An engineering firm involved in a troubled water treatment plant expansion has agreed to a tentative lawsuit settlement that won't cost the city of Modesto or the Modesto Irrigation District anything, Mayor Garrad Marsh said Tuesday night.
He spoke soon after the City Council voted in closed session to settle with Black & Veatch, the Kansas-based firm that designed the expansion of the plant where the MID treats Tuolumne River water for the city. "I am fairly confident we are going to have a reasonable resolution at the water treatment plant," Marsh said.
The MID board voted in closed session earlier in the day for the agreement, which does not apply to three other companies involved in the lawsuit. Details, including the amount Black & Veatch would pay, have not been disclosed.
"I can say that we are satisfied with the settlement," MID board Chairman Tom Van Groningen said.
MID officials have said the design and construction flaws could add as much as $30 million to the $63 million cost. They said they hoped to recover the extra costs through the lawsuit, meaning the city would not have to go through with major water rate hikes. The project was supposed to be done in 2009 but now is likely to take until late 2014 or early 2015, MID spokeswoman Melissa Williams said.
The parties will draft a final settlement for consideration by a judge, likely by year's end, she said.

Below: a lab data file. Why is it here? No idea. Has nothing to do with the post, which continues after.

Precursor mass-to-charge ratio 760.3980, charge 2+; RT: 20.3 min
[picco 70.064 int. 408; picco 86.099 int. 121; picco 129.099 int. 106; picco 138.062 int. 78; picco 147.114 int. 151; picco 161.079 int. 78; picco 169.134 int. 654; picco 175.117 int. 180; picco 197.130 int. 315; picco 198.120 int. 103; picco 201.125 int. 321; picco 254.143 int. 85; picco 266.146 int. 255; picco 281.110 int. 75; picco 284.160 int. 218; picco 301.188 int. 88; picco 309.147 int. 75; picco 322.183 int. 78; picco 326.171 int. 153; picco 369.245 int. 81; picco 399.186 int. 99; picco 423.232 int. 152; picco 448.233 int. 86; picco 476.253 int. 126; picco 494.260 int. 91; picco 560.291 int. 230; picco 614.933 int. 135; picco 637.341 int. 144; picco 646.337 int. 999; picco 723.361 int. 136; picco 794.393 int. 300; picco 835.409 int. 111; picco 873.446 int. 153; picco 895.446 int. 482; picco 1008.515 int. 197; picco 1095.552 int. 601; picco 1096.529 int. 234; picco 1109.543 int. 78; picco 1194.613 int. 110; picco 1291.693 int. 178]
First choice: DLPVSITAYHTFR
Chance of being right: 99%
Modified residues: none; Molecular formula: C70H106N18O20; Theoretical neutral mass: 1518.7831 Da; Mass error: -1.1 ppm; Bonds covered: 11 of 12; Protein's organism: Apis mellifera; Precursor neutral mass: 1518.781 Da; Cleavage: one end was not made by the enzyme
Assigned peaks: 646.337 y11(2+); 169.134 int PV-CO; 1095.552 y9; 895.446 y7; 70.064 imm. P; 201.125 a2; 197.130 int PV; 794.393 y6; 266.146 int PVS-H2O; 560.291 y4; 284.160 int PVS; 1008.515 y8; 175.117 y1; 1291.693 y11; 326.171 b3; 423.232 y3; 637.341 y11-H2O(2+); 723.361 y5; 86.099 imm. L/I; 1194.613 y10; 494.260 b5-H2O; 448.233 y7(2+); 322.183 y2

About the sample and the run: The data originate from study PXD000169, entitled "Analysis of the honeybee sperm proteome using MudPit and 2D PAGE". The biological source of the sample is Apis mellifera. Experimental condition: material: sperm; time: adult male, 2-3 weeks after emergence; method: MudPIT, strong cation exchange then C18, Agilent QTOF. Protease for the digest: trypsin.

The district and city remain in settlement talks with the three other companies. One is the main contractor, Western Summit Constructors of Denver. The others are Big B, a concrete subcontractor in Stockton, and Siemens, a global company that supplied a membrane system to be used in treating water.
An MID staff report in July cited problems with the expansion. Among them were steel plates installed in the wrong places atop masonry block walls, which complicated the connections to steel roof pieces. The report noted problems with the stability of six "membrane basins" and with the lower part of an exterior wall.
The MID board voted in August to borrow $8.4 million from reserves to cover some of the extra design, construction and legal costs. Officials said then that an additional $22 million could be needed to deal with other problems.
The initial treatment plant, built in the mid-1990s at Modesto Reservoir, east of Waterford, allowed Modesto to reduce its reliance on wells. The expansion would double the capacity, allowing even more groundwater to be kept in reserve for drought.
As for the confidentiality of the settlement, Williams said by e-mail, "All parties agreed that we wouldn't voluntarily distribute the terms of the settlement. Until the settlement is finalized, we think it is in the best interest of our customers to honor that agreement. The district is pleased to be resolving the claims with Black & Veatch."
Bee staff writer John Holland can be reached at firstname.lastname@example.org or (209) 578-2385.
Bee staff writer Ken Carlson can be reached at email@example.com or (209) 578-2321.